Introduction to Irminism: The Forgotten Faith


At a mysterious rock formation known as the Externsteine in Western Germany, there is a relief depicting the overthrow of Wotanism by Christianity, which features a strange pillar that has been bent over to one side. This depicts the ‘Irminsul’, the Saxon cognate to ‘Yggdrasil’ of Norse mythology and it represents the World Tree, the cosmic axis that holds up the cosmos. Its bending by the victorious Christians signifies their overturning of the natural order and the imposition of their foreign creed over the German folk.


Even though I have included Irminism as one of the spiritual paths explored on this blog, I have not yet gone into detail about what it is and how it differs from Wotanism. Irminism not only references the Irminsul, but also a figure known as Irmin, who was known as Eormen in Old English and Jormun in Old Norse. It means “strong, mighty, all-encompassing” and generally implies greatness. According to the Roman historian, Tacitus, The Germanic peoples are all descended from a figure known as “Tuisco” or “Tuisto“, who’s son was “Mannus” or ‘Man’, who himself had three sons: “Irmin”, “Ist”and “Ing.” It is difficult to know exactly who their descendants were supposed to be, though their names are used to classify sub-groups within the Germanic languages. We know that Ing, from whom the kings of Sweden claim descent, has strong links to to the fertility god, Frey. However, Irmin was the eldest of the three sons, and it is he that was most likely the ancestor of the Germans, including the Saxons, many of whom settled in what is now Southern England.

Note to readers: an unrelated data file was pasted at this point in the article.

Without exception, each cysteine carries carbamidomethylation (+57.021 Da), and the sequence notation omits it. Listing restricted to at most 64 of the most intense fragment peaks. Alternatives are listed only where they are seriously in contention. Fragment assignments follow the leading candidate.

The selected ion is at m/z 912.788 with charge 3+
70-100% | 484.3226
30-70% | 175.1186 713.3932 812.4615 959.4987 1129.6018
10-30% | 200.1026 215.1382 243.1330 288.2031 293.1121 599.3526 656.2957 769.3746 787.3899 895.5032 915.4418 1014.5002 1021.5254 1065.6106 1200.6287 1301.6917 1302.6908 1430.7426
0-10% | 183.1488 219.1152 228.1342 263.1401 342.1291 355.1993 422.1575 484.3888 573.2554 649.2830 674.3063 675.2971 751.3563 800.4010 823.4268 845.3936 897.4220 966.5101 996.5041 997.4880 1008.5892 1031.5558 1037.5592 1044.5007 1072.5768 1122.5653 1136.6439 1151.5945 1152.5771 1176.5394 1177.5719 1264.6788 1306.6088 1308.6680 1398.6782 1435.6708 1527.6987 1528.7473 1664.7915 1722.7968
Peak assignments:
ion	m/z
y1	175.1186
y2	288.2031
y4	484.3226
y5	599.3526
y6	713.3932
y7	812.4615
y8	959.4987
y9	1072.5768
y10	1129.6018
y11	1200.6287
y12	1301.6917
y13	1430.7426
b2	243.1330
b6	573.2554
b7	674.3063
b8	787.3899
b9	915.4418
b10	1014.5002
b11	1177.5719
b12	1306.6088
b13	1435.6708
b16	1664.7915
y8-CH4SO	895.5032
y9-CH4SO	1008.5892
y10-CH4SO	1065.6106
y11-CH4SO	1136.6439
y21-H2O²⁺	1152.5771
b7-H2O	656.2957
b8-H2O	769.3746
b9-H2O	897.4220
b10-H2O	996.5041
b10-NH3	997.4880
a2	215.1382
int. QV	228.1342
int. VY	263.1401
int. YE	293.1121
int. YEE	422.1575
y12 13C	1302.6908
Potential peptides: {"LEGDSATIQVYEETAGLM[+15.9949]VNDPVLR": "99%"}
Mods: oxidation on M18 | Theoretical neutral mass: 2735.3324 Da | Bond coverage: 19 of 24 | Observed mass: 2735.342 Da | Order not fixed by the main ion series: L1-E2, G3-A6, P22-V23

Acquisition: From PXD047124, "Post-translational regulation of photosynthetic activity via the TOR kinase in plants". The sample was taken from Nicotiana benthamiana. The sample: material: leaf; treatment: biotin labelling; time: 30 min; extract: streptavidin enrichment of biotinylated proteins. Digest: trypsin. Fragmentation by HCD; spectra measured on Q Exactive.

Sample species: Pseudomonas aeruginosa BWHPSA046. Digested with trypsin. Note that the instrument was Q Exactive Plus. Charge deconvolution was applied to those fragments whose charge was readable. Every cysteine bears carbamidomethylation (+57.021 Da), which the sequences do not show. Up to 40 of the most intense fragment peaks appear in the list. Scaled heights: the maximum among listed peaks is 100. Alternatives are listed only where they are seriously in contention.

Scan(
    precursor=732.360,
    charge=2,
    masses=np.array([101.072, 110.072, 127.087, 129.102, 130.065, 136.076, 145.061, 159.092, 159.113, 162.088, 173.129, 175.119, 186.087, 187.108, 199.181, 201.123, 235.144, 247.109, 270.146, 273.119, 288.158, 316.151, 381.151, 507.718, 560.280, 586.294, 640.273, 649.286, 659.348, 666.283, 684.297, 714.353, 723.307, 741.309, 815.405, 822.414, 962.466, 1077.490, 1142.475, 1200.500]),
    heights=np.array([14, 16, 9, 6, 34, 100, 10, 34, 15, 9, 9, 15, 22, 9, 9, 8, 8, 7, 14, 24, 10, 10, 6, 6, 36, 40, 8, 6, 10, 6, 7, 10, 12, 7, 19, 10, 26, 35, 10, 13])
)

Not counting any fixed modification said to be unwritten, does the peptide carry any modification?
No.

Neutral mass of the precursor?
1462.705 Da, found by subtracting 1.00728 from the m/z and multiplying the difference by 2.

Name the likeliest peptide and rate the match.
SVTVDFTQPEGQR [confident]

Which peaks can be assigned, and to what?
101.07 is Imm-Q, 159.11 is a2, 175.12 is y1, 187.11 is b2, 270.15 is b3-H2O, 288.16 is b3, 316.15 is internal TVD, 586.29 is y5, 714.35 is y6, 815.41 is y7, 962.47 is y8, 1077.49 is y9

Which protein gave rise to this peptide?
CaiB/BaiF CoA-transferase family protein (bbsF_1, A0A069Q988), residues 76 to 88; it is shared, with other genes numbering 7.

Most of the information we have concerning Irminism today comes from the writings of Karl Maria Wiligut, who was an Austrian veteran of the First World War and an officer in the SS prior to the outbreak of the Second World War. As part of his position, he acted as a spiritual advisor to Heinrich Himmler, who incorporated Wiligut’s teachings into SS rituals. In Wiligut’s conception, the universe was created by a supreme being that he named “Got” or “Gotos” (whom I will refer to from now on simply as “God”) and that the Ancient Teutons had a panentheistic (“all within God”) conception of the cosmos, as opposed to the polytheism (“many gods”) of Wotanism. The discovery of this truth was attributed by Wiligut to “Teut” (possibly another name for Tuisto), the ancestor of the Teutons, and he claimed to have inherited the tradition from his grandfather. This tradition stretched back presumably to the Late Neolithic, when the Aryans entered Central Europe. According to Wiligut, the Ancient Teutons prayed only to God and to their ancestors, and that this was mistaken by the Christians for idolatry, as the Greeks and Romans had a tradition of hard polytheism and viewed their gods as separate beings.

The purported ‘conflict’ with Wotanism would have come about through the influence of foreign traditions, which altered the Teutonic conception of the universe such that, by the time the Norse myths were written down in Iceland, they no longer came to recognize the existence of God. Instead, Odin was seen as the supreme being most worthy of reverence, emphasizing his role as a ‘Demiurge’ or creator of Earth. This is not to deny the importance of Odin as a Demiurge (as I do not see such a being as evil as the Gnostics tend to), but I do feel that the fact he came to eclipse an ever higher being in our traditions represents a degeneration of our ancestors’ original cosmology. It is likely that the type of hard polytheism that was practised among the Greeks and Romans was imported to Europe by Celts who had previously been settled in the Middle East and were returning to Europe (and are known to us today as the “Sea Peoples” of the Late Bronze Age). These represent the ‘Wotanists’ that Wiligut claims distorted our ancestors traditions, as they brought with them a corrupt priesthood that purposely hid esoteric knowledge in order to deceive the masses.